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10 Nov 2008, 04:34
Bill Nalen (13 posts)

I’ve done a fair bit of Cocoa over the past few years mostly based off learning from Hillegass’s book. I recently felt like I needed to learn some of the basics again (after watching Bill Dudney’s iPhone videos), so I bought your Cocoa Programming book. I read through chapter 1 and decided it might be a bit too basic, so I started going through Hillegass’s book again (this time the 3rd edition).

However, after reading your answers to a few posts here and looking again at your book’s table of contents, I’m not so sure where your book falls in. Initially I saw just the 8 chapter headings and read the multiple references to “this book is not comprehensive” in chapter 1 which led me to believe the book was going to be very basic.

So here are my comments on chapter 1.

  • Perhaps you are being a little too strong on it being a basic book. I’m guessing that you’ll cover all of the essentials to creating a Cocoa application (sheets, views, saving data, etc.), but you won’t cover every API. So by the end of the book I’ll know how to create a small/medium Cocoa application (I’m thinking something like NetNewsWire, MoneyWell, Transmit, TextMate, etc.) either through direct learning from the book or knowing where to look after reading the book, i.e. when I finish the book will I be needing Advanced Cocoa Programming to fill in gaps or will I just need specific detailed questions answered. Your analogy left me thinking that all I’ll learn is where to look stuff up. I want more than “a feel for the neighborhood” and I think the book will deliver. It’s like you learn a lot about the neighbors, enough to know how they can help you, what they can do for you, but you don’t know all the sordid details of their lives. I’m just not sure how to say that any better.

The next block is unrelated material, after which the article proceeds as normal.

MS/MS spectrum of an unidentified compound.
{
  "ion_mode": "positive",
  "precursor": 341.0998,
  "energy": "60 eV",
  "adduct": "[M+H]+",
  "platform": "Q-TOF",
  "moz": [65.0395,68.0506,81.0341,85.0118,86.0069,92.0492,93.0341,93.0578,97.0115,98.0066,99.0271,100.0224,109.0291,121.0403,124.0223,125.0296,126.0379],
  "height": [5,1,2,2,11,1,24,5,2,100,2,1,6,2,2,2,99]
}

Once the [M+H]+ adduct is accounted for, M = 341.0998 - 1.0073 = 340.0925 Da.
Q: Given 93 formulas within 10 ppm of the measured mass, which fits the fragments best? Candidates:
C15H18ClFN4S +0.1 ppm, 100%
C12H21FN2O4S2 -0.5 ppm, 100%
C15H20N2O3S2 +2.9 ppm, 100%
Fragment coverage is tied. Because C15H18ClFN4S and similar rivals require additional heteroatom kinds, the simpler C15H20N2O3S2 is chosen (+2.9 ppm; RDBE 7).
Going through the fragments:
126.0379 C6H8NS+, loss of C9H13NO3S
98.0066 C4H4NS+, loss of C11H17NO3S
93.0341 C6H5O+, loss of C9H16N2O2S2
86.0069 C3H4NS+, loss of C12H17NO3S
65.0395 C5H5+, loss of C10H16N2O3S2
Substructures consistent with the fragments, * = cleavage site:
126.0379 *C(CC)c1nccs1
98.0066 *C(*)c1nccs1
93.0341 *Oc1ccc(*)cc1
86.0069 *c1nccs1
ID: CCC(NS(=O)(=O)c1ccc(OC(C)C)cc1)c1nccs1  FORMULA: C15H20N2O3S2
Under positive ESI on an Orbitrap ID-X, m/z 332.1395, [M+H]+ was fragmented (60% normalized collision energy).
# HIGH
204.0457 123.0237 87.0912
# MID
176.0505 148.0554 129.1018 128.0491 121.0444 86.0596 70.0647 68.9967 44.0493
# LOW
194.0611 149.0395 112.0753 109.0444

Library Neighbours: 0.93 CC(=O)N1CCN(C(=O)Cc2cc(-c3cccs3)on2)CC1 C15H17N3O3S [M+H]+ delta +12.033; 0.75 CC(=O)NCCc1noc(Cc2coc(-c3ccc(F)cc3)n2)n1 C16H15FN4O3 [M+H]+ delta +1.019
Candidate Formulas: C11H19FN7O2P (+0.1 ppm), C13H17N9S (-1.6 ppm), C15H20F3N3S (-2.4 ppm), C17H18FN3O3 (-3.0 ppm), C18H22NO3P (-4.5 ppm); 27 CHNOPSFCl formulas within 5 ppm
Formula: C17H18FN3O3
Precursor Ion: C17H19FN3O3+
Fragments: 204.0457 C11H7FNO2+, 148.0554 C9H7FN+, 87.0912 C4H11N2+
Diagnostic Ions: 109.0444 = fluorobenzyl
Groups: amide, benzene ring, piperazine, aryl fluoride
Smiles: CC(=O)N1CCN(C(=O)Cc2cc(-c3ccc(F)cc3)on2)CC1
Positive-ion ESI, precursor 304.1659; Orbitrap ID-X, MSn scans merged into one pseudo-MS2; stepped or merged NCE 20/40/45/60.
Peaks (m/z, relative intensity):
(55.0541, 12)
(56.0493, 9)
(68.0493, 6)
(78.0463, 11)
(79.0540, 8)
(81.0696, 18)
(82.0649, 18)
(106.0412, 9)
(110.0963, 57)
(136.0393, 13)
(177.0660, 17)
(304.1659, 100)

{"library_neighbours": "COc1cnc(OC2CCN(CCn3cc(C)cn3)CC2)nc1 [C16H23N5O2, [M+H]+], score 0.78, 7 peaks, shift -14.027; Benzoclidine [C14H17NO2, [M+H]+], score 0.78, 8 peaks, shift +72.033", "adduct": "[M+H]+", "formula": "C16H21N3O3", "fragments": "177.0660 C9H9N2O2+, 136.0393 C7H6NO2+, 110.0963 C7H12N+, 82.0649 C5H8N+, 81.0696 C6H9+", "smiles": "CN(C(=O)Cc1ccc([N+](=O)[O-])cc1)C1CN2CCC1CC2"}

• I guess I’m not sure where your book fits compared to Hillegass’s book. Is it aiming for the same audience? More basic? I know Marcus is going to cover Core Data in depth and Dudney has covered Core Animation and another group is covering iPhone. Perhaps this is the pragprog version of Hillegass’s book? Perhaps it needs a stronger section on who the expected audience is (without directly comparing to another title, of course).

  • Should there be a section on what you need to know? How much C do I need? What if I know Java or C++, is that enough? How about if I’ve never programmed before, should I start with another book first?

  • I’m thinking of the person who picks the book up in the store and wants to find out if it’s for them in < 5 minutes. I can usually tell based on the prerequisites and goals if the book is going to fit for me. I’m much more interested in what I’m going to learn from the book and that it’s aimed at my level than I am in how well it is written.

I know this is wordy and not well communicated. I’ll keep reading and check back.

26 Nov 2008, 02:38
Alexander Sviridovsky (1 post)

First of all, thanks for a great book so far. I just bought the eBook and hard copy and got through the first half or so in about 4 hours. It’s clearly written and does just enough “hand-holding” for my taste. I can’t wait for more! In line with Bill’s questions, though, how do you see this book fitting on the bookshelf? Are you planning more info on the different classes available with Cocoa? Or are we expected to “read the manual” as needed? This is the first book I’ve bought about Cocoa or ObjC and I was hoping it could be the last, at least for a little while :)

27 Nov 2008, 12:52
Daniel H Steinberg (97 posts)

Thank you Alexander.

I’m hoping that what you get from this book is an idea of the techniques and approaches to Cocoa programming. We won’t cover all of the APIs but I hope to give you enough that you can use the Apple docs to get as far as you need.

So my plan is to finish the current “arc” by talking about some controllers for views and tables and then embarking on the final arc that looks at kvo/kvc, bindings, and core data.

I have a lot of respect for Aaron – I got to record an interview with him at last year’s WWDC and found him to be as bright, generous, engaging, and thoughtful as his public persona. That said, I think our books are very different. My book will not be as comprehensive as his but I hope to give you a good feel for how to work with the central ideas in Cocoa programming.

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